This Week: Remembering Ellison Onizuka

onizukaShuttle astronaut Ellison Onizuka was born on June 24, 1946, in Hawaii. He would be 70 years old on Friday.

Onizuka was selected for the astronaut corps in 1978 as part of the first class to include women. He was the first Asian American to travel to space, and the first American woman, the first African American, the first Jewish person, and the first mother in space all were part of Group 8.

Onizuka’s first mission was STS-51C aboard Discovery in 1985. The commander was Ken Mattingly, who’d flown on Apollo 16. The shuttle launched on a cold morning, and an o-ring in a booster rocket joint suffered more damage than had been seen before; in fact, the second rubber ring was damaged, the first time this had been observed. Roger Boisjoly, a Morton Thiokol engineer, expressed concern over that launch and one in July, which had likely been seconds from catastrophic failure because of the known o-ring problem.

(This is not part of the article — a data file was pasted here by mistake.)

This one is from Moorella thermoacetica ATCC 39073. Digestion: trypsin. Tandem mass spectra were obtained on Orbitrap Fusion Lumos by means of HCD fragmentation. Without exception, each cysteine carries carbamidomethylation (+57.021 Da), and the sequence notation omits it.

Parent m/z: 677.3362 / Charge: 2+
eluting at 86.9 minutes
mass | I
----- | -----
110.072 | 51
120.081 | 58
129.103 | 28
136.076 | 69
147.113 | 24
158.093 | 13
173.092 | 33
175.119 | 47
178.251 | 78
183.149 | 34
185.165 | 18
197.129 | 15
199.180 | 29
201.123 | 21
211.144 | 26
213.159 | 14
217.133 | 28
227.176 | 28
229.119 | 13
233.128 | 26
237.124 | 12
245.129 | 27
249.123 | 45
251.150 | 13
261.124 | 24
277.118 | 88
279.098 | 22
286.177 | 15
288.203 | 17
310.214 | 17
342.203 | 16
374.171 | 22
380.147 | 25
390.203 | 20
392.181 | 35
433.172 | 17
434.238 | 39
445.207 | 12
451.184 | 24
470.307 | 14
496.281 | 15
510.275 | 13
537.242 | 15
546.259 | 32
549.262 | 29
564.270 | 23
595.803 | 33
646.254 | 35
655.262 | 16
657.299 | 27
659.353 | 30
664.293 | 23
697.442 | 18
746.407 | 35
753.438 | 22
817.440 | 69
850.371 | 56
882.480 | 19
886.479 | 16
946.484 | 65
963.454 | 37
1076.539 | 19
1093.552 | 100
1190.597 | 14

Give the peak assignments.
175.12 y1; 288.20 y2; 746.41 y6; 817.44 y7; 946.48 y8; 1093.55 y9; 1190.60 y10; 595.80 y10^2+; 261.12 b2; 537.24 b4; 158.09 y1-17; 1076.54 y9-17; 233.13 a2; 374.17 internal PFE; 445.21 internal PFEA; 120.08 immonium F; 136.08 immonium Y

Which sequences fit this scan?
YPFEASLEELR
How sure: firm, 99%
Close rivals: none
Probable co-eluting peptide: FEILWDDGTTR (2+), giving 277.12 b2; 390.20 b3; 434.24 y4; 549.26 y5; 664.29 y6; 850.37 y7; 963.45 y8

Onizuka’s last mission was STS-51L aboard Challenger on January 28, 1986. The extremely cold temperature that morning increased the likelihood that the o-rings would not seal every booster joint, and, indeed, 73 seconds into ascent, disaster occurred. Onizuka and his six crew mates died.

As we look at our U.S. passports now and turn to page 28, we see Onizuka’s words:

Every generation has the obligation to free men’s minds for a look at new worlds… to look out from a higher plateau than the last generation.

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